By Walter Pincus
Washington Post Staff Writer
Monday, November 15, 2010; 6:51 PM
In his memoir "Decision Points," former president George W. Bush passionately defends his 2003 decision to invade Iraq, citing, among other things, a Jan. 27, 2003, report to the U.N. Security Council by Hans Blix, the Swedish director of the U.N. inspectors who had spent two months looking for Saddam Hussein's weapons of mass destruction.
But Bush makes selective use of Blix's January report, citing elements that support the idea that Hussein was not cooperating and leaving out parts that indicate his government was. More to the point, however, Bush fails to mention two subsequent Blix pre-invasion reports in February and early March, weeks before U.S. bombs struck Baghdad. Those show Iraq cooperating with inspectors and the inspectors finding no significant evidence that Hussein was hiding WMD programs.
A bit of context: In summer and fall 2002, Bush had to be talked into going to the United Nations for a new resolution that, when passed in November 2002, called on Iraq to submit a "currently accurate, full and complete declaration" of WMD. It also opened the way for Blix to begin inspections where, as Bush writes, "the burden of proof rested with Saddam. The inspectors did not have to prove that he had weapons. He had to prove he did not."
Bush's goal for the U.N. inspections was described to Bob Woodward by Bush during an on-the-record interview on Dec. 10, 2003, in the residence portion of the White House. Bush told Woodward, according to a transcript, that he and British Prime Minister Tony Blair "have crafted a very intrusive inspection regime . . . which Blair and I were hoping would cause there to be a crumbling within the regime." That did not happen.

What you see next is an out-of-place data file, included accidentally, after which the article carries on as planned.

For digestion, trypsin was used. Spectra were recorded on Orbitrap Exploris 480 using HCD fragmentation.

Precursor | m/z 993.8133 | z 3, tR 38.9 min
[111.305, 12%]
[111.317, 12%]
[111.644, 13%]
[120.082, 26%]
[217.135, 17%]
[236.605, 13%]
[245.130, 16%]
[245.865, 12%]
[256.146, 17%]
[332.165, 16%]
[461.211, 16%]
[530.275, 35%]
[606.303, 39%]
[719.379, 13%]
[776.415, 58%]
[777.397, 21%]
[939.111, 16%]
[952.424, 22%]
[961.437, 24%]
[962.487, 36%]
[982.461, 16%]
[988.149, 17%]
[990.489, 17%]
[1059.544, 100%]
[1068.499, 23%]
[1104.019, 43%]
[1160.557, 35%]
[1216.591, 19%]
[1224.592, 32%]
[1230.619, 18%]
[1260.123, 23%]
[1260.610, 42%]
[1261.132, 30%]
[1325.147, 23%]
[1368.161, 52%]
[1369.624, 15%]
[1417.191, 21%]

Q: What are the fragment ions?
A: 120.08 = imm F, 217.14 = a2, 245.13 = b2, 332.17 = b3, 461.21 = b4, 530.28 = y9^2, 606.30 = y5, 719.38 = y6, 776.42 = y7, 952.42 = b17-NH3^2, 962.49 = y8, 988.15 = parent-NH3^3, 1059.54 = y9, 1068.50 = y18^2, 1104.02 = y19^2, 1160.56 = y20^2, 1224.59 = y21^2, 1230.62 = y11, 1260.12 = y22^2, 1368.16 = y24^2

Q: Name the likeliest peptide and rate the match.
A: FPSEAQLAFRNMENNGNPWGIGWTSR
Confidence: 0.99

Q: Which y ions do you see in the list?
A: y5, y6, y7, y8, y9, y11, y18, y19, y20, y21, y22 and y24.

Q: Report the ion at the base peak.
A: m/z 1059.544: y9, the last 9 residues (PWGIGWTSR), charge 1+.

Instead, after a slow beginning in late November 2002, Blix's inspectors began work in earnest in January 2003 with 100 inspectors in Iraq. His Jan. 27 report to the Security Council was Blix's first major update on what he had found. In his book, Bush summed up the findings, saying Blix's teams "had discovered warheads that Saddam failed to declare or destroy, indications of the highly toxic VX nerve agent, and precursor chemicals for mustard gas." He also wrote, "The Iraqi government was defying the inspection process," citing Baghdad's "blocking of U-2 flights and hiding three thousand documents in the home of an Iraqi official."
Bush concluded with Blix's statement that day: "Iraq appears not to have come to a genuine acceptance, not even today of the disarmament that was demanded of it." In fact, Blix made that statement introducing his Jan. 27 report and related it to Iraq's attitude toward the 1991 U.N. resolution and subsequent ones that dealt with inspections. He compared Iraq's past cooperation as "withheld or grudgingly given," to South Africa, which decided to eliminate its nuclear weapons and welcomed inspections, and in that context said Baghdad had not yet "come to a genuine acceptance . . . of disarmament."
Bush left out that Blix later said, "Iraq has on the whole cooperated rather well so far" with inspectors. "The most important point to make is that access has been provided to all sites we have wanted to inspect and with one exception it has been prompt."